Here is a film with Marlina Gonzalez. You may remember her as the Co-Director and Playwright of Isla Tuliro, or perhaps from Lake Street Story Circles 2018, or the many other projects she has done with Pangea. She is a true friend and a fierce artist.
Pangea has always included Asian immigrants and Asian Americans in positions of leadership, with three Asian American artists as co-founders of Pangea. Here are just some of the plays we have produced and work we have presented by Asian and Asian American artists.
Isla Tuliro, the play written by Marlina Gonzalez, was co-presented by Pangea and Teatro del Pueblo in 2018. In the show, the idyllic life of the KAYUMANGGIs, brown-skinned islanders who live by Dagat Payapa (Ocean of Peace) is disrupted by the sudden arrival of mythical creatures from the ocean and from the sky, speaking strange languages, claiming the islands as their own and making up rules on how the islanders should live.
Click here to see photos from the show, taken by Bruce Silcox.
5 Weeks was Pangea World Theater’s Spring production in 2017. Inspired by personal narratives and short stories about partition, 5 Weeks brought to the stage the stories of Hindus, Muslims, Parsis, Anglo-Indians, and the fate of women and children abducted during the partition of India and Pakistan. It was set in a pivotal moment in South Asian history, and journeyed through a complex web of narratives, bringing to life those forced to flee what they once called home, the pressures to choose allegiance, and the desperate search for compassion in a time when humanity hung in the balance.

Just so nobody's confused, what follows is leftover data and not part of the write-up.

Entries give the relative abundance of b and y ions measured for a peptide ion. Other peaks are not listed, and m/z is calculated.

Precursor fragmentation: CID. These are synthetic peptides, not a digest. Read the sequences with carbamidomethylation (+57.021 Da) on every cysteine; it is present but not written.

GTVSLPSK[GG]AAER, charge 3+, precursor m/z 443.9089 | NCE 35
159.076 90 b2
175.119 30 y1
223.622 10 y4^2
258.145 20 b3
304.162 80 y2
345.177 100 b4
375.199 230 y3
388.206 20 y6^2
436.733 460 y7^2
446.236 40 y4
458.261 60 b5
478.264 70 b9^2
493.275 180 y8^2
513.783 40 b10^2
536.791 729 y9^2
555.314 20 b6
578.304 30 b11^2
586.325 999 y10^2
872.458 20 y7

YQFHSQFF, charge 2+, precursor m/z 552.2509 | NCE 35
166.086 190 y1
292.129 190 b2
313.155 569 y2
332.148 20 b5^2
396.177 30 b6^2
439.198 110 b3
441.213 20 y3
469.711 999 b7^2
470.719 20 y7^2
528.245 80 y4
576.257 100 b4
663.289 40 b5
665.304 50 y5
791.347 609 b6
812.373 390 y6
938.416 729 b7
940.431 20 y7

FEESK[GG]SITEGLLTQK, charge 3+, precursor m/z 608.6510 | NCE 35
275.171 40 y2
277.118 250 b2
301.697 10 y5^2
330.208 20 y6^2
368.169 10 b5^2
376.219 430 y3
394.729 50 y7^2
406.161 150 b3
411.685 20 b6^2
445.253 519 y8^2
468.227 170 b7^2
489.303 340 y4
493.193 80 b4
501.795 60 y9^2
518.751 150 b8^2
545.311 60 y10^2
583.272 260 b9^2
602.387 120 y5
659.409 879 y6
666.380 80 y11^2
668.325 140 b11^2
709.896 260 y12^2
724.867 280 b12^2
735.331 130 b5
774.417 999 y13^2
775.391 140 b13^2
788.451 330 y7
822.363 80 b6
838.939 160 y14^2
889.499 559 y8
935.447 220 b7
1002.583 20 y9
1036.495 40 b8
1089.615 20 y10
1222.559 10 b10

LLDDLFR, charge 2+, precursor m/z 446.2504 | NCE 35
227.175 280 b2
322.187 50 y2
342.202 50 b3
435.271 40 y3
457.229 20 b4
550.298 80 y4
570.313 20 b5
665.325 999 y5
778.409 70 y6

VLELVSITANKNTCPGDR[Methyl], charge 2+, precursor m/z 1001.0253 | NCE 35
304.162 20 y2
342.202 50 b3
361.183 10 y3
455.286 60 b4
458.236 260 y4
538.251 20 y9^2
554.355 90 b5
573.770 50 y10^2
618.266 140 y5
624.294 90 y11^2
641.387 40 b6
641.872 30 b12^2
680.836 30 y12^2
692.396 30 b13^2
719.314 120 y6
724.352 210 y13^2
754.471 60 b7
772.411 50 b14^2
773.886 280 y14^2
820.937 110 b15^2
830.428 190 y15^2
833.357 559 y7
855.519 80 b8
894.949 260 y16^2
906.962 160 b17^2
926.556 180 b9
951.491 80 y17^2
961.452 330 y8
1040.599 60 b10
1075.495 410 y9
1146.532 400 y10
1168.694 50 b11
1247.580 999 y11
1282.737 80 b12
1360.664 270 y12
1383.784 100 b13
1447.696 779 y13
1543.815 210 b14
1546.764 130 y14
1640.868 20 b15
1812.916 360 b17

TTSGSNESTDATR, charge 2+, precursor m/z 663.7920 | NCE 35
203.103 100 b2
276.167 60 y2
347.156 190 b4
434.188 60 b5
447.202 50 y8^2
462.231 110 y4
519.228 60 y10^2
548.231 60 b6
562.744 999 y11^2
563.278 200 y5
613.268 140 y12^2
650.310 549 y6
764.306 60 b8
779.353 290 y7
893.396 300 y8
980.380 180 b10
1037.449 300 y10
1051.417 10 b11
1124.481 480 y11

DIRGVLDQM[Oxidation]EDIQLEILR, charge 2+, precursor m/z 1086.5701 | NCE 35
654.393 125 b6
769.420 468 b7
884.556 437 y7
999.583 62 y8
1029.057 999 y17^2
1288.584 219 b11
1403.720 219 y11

Click here to see photos of the show, taken by Bruce Silcox.
Adapted by Meena Natarajan from ancient Tamil poems of love and war
This play was Directed by Dipankar Mukherjee and choreographed by Anita Ratnam.
Tune in to our Facebook Live this Friday, 6/18, at 8AM CDT to hear a conversation between Anita Ratnam and our Co-Artistic Director, Dipankar Mukherjee.